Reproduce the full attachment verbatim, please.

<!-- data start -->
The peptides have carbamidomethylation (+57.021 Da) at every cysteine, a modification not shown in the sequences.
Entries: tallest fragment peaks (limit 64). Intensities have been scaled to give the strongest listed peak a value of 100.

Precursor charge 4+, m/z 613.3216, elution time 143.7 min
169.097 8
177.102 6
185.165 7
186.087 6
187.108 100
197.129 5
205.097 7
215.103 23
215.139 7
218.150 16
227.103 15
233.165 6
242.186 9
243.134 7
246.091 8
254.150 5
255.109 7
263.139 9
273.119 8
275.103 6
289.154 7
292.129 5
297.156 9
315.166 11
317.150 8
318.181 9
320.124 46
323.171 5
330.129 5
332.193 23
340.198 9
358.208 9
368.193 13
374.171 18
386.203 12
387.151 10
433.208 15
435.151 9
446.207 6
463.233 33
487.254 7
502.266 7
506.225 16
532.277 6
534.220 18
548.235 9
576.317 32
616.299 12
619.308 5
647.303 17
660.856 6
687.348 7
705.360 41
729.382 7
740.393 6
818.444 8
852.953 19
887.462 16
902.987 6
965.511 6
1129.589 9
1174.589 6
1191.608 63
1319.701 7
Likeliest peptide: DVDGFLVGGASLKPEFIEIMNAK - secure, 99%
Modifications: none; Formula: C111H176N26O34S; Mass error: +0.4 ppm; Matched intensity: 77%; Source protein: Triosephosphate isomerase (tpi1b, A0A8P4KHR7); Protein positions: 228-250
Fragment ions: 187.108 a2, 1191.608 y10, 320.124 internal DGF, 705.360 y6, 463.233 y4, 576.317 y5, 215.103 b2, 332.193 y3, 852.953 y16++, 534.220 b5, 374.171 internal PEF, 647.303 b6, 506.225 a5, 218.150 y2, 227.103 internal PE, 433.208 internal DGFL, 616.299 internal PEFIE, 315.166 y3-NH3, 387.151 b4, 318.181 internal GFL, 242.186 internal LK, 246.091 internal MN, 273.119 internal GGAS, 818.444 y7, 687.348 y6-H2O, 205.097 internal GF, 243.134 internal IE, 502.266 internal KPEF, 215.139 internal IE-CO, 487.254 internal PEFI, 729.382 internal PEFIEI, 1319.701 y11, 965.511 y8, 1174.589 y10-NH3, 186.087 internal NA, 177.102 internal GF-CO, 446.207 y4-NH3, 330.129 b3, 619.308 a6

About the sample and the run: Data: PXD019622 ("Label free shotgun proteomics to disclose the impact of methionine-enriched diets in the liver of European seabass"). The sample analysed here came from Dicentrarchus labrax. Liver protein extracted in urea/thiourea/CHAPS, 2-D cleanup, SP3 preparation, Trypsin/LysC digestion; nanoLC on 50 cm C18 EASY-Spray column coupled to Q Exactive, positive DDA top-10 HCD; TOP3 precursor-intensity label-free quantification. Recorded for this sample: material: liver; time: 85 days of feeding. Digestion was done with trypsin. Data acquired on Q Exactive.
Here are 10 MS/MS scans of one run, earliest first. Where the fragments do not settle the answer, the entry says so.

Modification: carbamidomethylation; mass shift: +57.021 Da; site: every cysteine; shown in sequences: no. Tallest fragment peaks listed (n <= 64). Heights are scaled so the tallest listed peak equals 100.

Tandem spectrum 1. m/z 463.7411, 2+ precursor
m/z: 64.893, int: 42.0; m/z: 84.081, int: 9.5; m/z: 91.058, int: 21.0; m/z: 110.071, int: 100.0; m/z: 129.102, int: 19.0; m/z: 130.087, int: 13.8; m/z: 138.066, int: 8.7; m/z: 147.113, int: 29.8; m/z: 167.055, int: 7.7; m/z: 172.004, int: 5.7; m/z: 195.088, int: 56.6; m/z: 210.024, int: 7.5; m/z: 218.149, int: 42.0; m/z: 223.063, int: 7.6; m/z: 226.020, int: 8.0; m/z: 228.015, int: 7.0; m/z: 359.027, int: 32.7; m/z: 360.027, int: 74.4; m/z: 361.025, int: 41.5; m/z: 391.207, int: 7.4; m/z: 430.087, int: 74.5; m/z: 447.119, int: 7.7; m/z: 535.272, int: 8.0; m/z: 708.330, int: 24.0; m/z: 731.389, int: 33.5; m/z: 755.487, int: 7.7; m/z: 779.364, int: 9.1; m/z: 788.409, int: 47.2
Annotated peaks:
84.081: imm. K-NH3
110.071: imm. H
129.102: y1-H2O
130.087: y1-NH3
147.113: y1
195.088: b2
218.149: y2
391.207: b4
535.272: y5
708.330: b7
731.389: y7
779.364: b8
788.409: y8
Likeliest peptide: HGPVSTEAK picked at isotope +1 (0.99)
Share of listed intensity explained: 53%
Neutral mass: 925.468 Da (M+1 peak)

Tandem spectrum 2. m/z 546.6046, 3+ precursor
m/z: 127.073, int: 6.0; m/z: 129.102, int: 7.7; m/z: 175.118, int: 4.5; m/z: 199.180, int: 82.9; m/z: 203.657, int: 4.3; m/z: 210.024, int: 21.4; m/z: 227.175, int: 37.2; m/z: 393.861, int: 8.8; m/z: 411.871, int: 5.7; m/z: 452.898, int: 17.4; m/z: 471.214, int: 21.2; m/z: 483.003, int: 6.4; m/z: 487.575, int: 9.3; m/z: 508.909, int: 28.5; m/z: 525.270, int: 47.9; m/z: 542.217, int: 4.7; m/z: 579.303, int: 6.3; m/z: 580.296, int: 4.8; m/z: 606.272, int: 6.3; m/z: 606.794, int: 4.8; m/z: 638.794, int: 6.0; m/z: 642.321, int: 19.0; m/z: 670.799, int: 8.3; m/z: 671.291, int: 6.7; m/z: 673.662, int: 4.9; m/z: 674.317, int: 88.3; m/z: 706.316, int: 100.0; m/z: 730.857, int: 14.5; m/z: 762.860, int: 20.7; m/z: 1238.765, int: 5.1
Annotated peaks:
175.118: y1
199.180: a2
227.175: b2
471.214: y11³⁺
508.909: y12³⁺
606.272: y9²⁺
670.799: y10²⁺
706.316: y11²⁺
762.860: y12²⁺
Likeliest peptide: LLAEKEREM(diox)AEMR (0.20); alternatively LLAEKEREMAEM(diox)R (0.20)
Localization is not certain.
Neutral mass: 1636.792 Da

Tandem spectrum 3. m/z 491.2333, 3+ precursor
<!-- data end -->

The peptides have carbamidomethylation (+57.021 Da) at every cysteine, a modification not shown in the sequences.
Entries: tallest fragment peaks (limit 64). Intensities have been scaled to give the strongest listed peak a value of 100.

Precursor charge 4+, m/z 613.3216, elution time 143.7 min
169.097 8
177.102 6
185.165 7
186.087 6
187.108 100
197.129 5
205.097 7
215.103 23
215.139 7
218.150 16
227.103 15
233.165 6
242.186 9
243.134 7
246.091 8
254.150 5
255.109 7
263.139 9
273.119 8
275.103 6
289.154 7
292.129 5
297.156 9
315.166 11
317.150 8
318.181 9
320.124 46
323.171 5
330.129 5
332.193 23
340.198 9
358.208 9
368.193 13
374.171 18
386.203 12
387.151 10
433.208 15
435.151 9
446.207 6
463.233 33
487.254 7
502.266 7
506.225 16
532.277 6
534.220 18
548.235 9
576.317 32
616.299 12
619.308 5
647.303 17
660.856 6
687.348 7
705.360 41
729.382 7
740.393 6
818.444 8
852.953 19
887.462 16
902.987 6
965.511 6
1129.589 9
1174.589 6
1191.608 63
1319.701 7
Likeliest peptide: DVDGFLVGGASLKPEFIEIMNAK - secure, 99%
Modifications: none; Formula: C111H176N26O34S; Mass error: +0.4 ppm; Matched intensity: 77%; Source protein: Triosephosphate isomerase (tpi1b, A0A8P4KHR7); Protein positions: 228-250
Fragment ions: 187.108 a2, 1191.608 y10, 320.124 internal DGF, 705.360 y6, 463.233 y4, 576.317 y5, 215.103 b2, 332.193 y3, 852.953 y16++, 534.220 b5, 374.171 internal PEF, 647.303 b6, 506.225 a5, 218.150 y2, 227.103 internal PE, 433.208 internal DGFL, 616.299 internal PEFIE, 315.166 y3-NH3, 387.151 b4, 318.181 internal GFL, 242.186 internal LK, 246.091 internal MN, 273.119 internal GGAS, 818.444 y7, 687.348 y6-H2O, 205.097 internal GF, 243.134 internal IE, 502.266 internal KPEF, 215.139 internal IE-CO, 487.254 internal PEFI, 729.382 internal PEFIEI, 1319.701 y11, 965.511 y8, 1174.589 y10-NH3, 186.087 internal NA, 177.102 internal GF-CO, 446.207 y4-NH3, 330.129 b3, 619.308 a6

About the sample and the run: Data: PXD019622 ("Label free shotgun proteomics to disclose the impact of methionine-enriched diets in the liver of European seabass"). The sample analysed here came from Dicentrarchus labrax. Liver protein extracted in urea/thiourea/CHAPS, 2-D cleanup, SP3 preparation, Trypsin/LysC digestion; nanoLC on 50 cm C18 EASY-Spray column coupled to Q Exactive, positive DDA top-10 HCD; TOP3 precursor-intensity label-free quantification. Recorded for this sample: material: liver; time: 85 days of feeding. Digestion was done with trypsin. Data acquired on Q Exactive.
Here are 10 MS/MS scans of one run, earliest first. Where the fragments do not settle the answer, the entry says so.

Modification: carbamidomethylation; mass shift: +57.021 Da; site: every cysteine; shown in sequences: no. Tallest fragment peaks listed (n <= 64). Heights are scaled so the tallest listed peak equals 100.

Tandem spectrum 1. m/z 463.7411, 2+ precursor
m/z: 64.893, int: 42.0; m/z: 84.081, int: 9.5; m/z: 91.058, int: 21.0; m/z: 110.071, int: 100.0; m/z: 129.102, int: 19.0; m/z: 130.087, int: 13.8; m/z: 138.066, int: 8.7; m/z: 147.113, int: 29.8; m/z: 167.055, int: 7.7; m/z: 172.004, int: 5.7; m/z: 195.088, int: 56.6; m/z: 210.024, int: 7.5; m/z: 218.149, int: 42.0; m/z: 223.063, int: 7.6; m/z: 226.020, int: 8.0; m/z: 228.015, int: 7.0; m/z: 359.027, int: 32.7; m/z: 360.027, int: 74.4; m/z: 361.025, int: 41.5; m/z: 391.207, int: 7.4; m/z: 430.087, int: 74.5; m/z: 447.119, int: 7.7; m/z: 535.272, int: 8.0; m/z: 708.330, int: 24.0; m/z: 731.389, int: 33.5; m/z: 755.487, int: 7.7; m/z: 779.364, int: 9.1; m/z: 788.409, int: 47.2
Annotated peaks:
84.081: imm. K-NH3
110.071: imm. H
129.102: y1-H2O
130.087: y1-NH3
147.113: y1
195.088: b2
218.149: y2
391.207: b4
535.272: y5
708.330: b7
731.389: y7
779.364: b8
788.409: y8
Likeliest peptide: HGPVSTEAK picked at isotope +1 (0.99)
Share of listed intensity explained: 53%
Neutral mass: 925.468 Da (M+1 peak)

Tandem spectrum 2. m/z 546.6046, 3+ precursor
m/z: 127.073, int: 6.0; m/z: 129.102, int: 7.7; m/z: 175.118, int: 4.5; m/z: 199.180, int: 82.9; m/z: 203.657, int: 4.3; m/z: 210.024, int: 21.4; m/z: 227.175, int: 37.2; m/z: 393.861, int: 8.8; m/z: 411.871, int: 5.7; m/z: 452.898, int: 17.4; m/z: 471.214, int: 21.2; m/z: 483.003, int: 6.4; m/z: 487.575, int: 9.3; m/z: 508.909, int: 28.5; m/z: 525.270, int: 47.9; m/z: 542.217, int: 4.7; m/z: 579.303, int: 6.3; m/z: 580.296, int: 4.8; m/z: 606.272, int: 6.3; m/z: 606.794, int: 4.8; m/z: 638.794, int: 6.0; m/z: 642.321, int: 19.0; m/z: 670.799, int: 8.3; m/z: 671.291, int: 6.7; m/z: 673.662, int: 4.9; m/z: 674.317, int: 88.3; m/z: 706.316, int: 100.0; m/z: 730.857, int: 14.5; m/z: 762.860, int: 20.7; m/z: 1238.765, int: 5.1
Annotated peaks:
175.118: y1
199.180: a2
227.175: b2
471.214: y11³⁺
508.909: y12³⁺
606.272: y9²⁺
670.799: y10²⁺
706.316: y11²⁺
762.860: y12²⁺
Likeliest peptide: LLAEKEREM(diox)AEMR (0.20); alternatively LLAEKEREMAEM(diox)R (0.20)
Localization is not certain.
Neutral mass: 1636.792 Da

Tandem spectrum 3. m/z 491.2333, 3+ precursor